You have fascinated me since I was a teenager when posters of your long flowing hair and robes and air of romantic tragedy graced my bedroom wall. I am not alone. When I reveal my nom-de-net, nearly everyone has an opinion about you, indeed a number of authors have said that they are considering writing a novel about you. You see, you still have it! You remain a muse!
But what is the secret of your longevity? You were young and beautiful. You fell in love with a man who idolised you. He turned you into arguably the world’s first supermodel. But he would not marry you. He eventually made an honest woman of you but the stress of the troubled relationship and your jealousy of the other pre-raphaelite models led to a laudunum addiction. This spiralled into overdose following the death of your only child. Your grief-stricken husband buried you with the only copy of his love poems; an action he later regretted and he later desecrated your grave to reclaim them. We have to ask, is your legend founded purely on the sympathy vote?
Jan Marsh is the undisputed expert in this matter and I was delighted when her book, originally published in 1989 was revised and republished following the transmission of the BBC series, Desperate Romantics. Enjoyable as that was, I urge anyone who is acquainted with the Lizzie of that series to pick up this book to assess for themselves whether you were as liberated as you were portrayed to be. Indeed, while the world may think badly of Rossetti for his actions after your death, was he really that disloyal and unfaithful to you prior to it?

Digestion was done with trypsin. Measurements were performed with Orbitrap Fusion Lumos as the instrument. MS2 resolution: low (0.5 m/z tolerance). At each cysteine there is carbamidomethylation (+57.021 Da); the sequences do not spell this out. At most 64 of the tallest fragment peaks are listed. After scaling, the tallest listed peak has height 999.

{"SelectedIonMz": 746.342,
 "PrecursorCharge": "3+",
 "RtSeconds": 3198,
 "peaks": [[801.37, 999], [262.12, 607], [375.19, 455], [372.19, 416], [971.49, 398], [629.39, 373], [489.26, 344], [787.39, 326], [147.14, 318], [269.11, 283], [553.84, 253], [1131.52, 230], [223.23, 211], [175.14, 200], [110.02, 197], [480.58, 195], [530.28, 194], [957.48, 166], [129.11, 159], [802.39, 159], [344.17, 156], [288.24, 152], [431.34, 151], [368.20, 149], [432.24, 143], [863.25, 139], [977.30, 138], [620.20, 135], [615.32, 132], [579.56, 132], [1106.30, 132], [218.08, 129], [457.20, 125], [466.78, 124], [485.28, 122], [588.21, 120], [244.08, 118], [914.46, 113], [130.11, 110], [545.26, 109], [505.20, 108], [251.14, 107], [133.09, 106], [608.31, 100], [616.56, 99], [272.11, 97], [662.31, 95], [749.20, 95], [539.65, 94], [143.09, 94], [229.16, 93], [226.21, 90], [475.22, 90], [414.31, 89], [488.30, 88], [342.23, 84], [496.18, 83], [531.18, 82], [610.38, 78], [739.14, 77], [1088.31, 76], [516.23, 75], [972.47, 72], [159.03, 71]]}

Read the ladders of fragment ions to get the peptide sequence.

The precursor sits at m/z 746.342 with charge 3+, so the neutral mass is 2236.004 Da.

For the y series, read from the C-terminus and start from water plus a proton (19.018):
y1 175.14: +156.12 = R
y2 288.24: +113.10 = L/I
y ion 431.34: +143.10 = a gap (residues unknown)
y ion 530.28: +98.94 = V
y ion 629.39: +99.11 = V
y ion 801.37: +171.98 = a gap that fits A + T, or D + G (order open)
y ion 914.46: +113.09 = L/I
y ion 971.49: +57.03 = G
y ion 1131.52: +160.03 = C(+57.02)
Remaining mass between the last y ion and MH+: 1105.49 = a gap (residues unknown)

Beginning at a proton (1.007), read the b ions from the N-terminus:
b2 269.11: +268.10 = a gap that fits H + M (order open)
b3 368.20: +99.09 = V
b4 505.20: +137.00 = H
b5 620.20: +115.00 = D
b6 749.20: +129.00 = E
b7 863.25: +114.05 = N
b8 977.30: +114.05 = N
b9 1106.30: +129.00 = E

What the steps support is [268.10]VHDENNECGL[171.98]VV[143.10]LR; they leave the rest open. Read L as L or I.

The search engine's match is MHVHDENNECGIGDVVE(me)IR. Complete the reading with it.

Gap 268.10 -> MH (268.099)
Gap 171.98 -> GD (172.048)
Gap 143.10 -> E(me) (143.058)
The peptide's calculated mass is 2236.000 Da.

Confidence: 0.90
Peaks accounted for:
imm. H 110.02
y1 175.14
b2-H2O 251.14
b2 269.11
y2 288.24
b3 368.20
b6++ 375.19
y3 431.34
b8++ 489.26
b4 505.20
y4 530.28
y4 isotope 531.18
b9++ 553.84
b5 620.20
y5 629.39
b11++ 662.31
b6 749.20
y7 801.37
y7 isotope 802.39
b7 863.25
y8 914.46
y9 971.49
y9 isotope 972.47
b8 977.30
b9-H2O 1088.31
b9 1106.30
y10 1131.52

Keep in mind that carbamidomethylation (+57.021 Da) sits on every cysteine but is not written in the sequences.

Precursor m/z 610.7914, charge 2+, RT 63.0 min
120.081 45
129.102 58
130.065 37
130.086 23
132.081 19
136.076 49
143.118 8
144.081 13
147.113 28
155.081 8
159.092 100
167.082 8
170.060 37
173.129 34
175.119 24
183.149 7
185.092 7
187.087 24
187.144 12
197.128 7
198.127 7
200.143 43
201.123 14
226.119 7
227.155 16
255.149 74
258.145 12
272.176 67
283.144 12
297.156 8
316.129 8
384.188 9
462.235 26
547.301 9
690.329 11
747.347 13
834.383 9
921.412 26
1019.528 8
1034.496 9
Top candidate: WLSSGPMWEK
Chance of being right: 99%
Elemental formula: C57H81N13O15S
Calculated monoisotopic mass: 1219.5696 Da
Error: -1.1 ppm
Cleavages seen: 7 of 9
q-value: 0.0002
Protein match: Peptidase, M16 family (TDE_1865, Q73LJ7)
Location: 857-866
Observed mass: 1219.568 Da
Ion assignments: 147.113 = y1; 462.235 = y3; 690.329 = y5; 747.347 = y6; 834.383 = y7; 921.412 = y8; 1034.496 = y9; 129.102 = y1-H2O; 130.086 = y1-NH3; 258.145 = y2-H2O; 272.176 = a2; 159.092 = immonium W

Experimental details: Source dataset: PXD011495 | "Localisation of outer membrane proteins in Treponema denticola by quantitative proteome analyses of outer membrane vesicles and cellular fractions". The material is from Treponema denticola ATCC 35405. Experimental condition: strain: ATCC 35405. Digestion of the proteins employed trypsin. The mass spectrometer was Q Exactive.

Jan Marsh charts the history of your legend from the discovery of the “stupendously beautiful creature” by Walter Deverell through to today. Perhaps it’s the lack of the story in your own words that’s the key but your legend has been frequently re-shaped to fit the politics of the times. Were you a real-life Orphelia, of necessity sacrificed to the altar of art? What difference does it make whether you died accidently or by design? How did you come to be perceived as a Sixties swinger or even an emergent feminist in the Eighties?
The book is as fascinating a cultural analysis of the 20th century as it is of you, Lizzie, and, as such is an academic work, to be read slowly chapter by chapter. That said, you do eventually emerge as flesh and blood in your own right in the final chapters which analyse your own paintings and verse. It’s clear your beauty, brains and talent brought you to the notice of the one who made and broke you …. the seeds of success sowing your ultimate self(?)-destruction.
While not exactly Shakespearean, it is the stuff of legend and will ensure that you live on, while your corporeal remains rest hopefully at peace now, in Highgate Cemetery.
I hope to visit you one day.